Glyphs of Time :: a blog by jarvis grant

January 22, 2012

Technical Innovation and the Basics: Part 1

Filed under: Digital Tech,Innovation,Observations,Photography — Tags: , — Jarvo @ 2:43 pm

I was recently reading about the new Fujifilm X-Pro1 camera. This camera looks to be the “professional” version of Fujifilm X100.  I was very excited about the X100 even though I wasn’t in the market for a new camera. What excited  me about the X100 was the fact that this camera looked great! Any camera with a shutter speed dial and the f/stops on the lens barrel has got my vote. At least for now. When I saw the first X100 reviews, the camera seemed wanting. Then I thought about the criticism. Beyond the usual bugs found in first generation technology, the reviewer spoke about the “handling” of the camera. The photos were “blurry”. Not out of focus, but blurry. In the days of film cameras, blurry pictures were not the fault of the camera. It was then I realized, “This guy is new to photography, and has only handled digital cameras.

A few years ago I heard a very interesting comment from a pro shooter. He said that, “All digital cameras are point & shoot.” The comment was referencing a statement made by another photographer about difference in “quality”  (and probably more so, price) between pro cameras and amateur ones. The down play of cheaper/amateur cameras was that , “They to everything for you, not like a real (pricey/pro) camera. With the statement that “all” digital cameras are point and shoot cameras, this means that if a photographer actually understands the concepts of the photograph’s relationship to exposure and the situation, they can “program” the pricey camera to simply perform to the needs of any given situation. This allows the photographer to concentrate on getting the most compelling image, without concerning themselves with mundane technicalities of f/stops and shutter speeds.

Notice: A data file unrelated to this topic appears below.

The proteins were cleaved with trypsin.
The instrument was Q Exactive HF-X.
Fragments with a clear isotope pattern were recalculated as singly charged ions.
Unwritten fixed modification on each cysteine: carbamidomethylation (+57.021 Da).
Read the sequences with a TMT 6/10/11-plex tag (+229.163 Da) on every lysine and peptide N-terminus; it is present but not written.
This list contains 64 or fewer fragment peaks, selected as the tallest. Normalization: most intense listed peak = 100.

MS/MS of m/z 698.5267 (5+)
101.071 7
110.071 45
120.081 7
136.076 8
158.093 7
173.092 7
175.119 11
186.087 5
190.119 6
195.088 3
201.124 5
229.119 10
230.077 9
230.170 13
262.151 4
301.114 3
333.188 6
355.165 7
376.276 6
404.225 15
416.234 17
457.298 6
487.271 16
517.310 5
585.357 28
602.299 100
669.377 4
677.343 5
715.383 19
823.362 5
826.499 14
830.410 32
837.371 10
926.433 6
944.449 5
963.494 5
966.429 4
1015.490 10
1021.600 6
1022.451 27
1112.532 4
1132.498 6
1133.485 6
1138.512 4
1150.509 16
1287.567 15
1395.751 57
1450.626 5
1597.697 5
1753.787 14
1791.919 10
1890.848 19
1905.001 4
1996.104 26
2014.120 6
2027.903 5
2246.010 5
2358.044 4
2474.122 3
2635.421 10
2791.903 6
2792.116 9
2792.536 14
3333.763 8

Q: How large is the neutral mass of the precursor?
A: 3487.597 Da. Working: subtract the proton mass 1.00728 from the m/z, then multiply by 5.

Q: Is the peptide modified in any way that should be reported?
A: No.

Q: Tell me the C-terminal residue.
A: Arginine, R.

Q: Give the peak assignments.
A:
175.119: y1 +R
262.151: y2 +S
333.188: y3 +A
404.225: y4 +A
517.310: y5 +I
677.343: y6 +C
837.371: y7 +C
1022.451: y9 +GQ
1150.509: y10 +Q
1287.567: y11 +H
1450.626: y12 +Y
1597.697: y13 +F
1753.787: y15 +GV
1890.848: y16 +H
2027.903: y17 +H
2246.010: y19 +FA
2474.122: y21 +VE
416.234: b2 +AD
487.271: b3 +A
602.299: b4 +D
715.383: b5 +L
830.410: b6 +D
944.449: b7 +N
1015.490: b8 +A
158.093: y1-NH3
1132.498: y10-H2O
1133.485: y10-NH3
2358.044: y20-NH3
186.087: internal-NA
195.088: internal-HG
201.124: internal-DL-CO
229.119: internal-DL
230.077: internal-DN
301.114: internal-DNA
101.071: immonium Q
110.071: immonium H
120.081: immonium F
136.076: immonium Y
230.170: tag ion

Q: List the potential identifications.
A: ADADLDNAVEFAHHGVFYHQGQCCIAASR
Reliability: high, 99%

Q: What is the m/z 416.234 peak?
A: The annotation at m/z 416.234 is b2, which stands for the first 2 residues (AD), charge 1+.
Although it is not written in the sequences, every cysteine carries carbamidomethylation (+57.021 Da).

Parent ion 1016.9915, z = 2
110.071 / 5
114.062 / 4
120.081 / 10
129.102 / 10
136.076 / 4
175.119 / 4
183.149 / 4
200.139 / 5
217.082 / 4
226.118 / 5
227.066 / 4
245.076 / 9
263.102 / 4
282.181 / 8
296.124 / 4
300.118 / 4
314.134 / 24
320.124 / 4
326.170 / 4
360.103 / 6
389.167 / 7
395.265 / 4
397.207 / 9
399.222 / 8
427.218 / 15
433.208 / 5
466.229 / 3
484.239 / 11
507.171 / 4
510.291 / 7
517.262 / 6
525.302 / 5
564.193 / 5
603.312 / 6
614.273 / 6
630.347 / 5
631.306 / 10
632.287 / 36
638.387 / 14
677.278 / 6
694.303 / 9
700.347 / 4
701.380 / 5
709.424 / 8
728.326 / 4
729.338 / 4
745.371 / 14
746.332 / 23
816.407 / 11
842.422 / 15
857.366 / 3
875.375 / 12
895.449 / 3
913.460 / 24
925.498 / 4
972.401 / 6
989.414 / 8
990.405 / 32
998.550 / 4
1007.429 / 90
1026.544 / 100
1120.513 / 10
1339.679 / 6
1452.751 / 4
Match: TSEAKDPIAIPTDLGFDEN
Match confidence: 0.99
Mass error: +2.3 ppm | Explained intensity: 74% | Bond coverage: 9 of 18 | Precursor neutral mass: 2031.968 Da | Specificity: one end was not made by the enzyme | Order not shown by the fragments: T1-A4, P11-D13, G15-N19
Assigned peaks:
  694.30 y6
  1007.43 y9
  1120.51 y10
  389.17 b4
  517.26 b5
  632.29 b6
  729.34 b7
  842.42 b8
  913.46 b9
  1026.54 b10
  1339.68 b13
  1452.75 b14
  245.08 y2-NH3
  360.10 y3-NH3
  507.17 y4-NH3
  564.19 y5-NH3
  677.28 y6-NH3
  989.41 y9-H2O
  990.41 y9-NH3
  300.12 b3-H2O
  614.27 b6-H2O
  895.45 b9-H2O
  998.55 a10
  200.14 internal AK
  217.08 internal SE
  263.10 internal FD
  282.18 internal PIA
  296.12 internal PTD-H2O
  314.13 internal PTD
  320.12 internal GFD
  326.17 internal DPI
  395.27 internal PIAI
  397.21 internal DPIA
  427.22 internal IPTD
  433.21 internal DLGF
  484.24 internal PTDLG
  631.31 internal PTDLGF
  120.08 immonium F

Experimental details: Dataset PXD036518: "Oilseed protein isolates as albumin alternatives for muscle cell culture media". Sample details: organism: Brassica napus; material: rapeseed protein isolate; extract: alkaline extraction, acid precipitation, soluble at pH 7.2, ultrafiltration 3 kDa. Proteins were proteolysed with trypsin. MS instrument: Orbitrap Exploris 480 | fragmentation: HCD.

The point of this little rant is that, when the reviewer said the camera produced blurry or soft photos, he blamed the camera, not his  technique. Film cameras had no “Image stabilization”. That was your job as photographer. You had to practice handling your camera. What’s the slowest speed I can get away with and have a sharp image? How fast can my thumb advance the film? How quickly can I load the camera (with film!)? These were basic issues and skills, back in the day. You were carful, not carefree. You looked hard, immersed yourself in the scene or situation, and you took your time without wasting any. The innovations in digital photography addresses these issues by allowing you to perform these skills with greater ease. Hey it’s great to be able to carry the equivalent of a brick of film (20 rolls) in your pocket! Yet, when photographers do not address the basic elements of photography, then the cameras and Fotoshop are taking and making the pictures.


February 10, 2011

The Fujifilm FinePix X100: Back to the Future

The Fujifilms FinePix X100 Camera

Is the X100 the shape of things to come?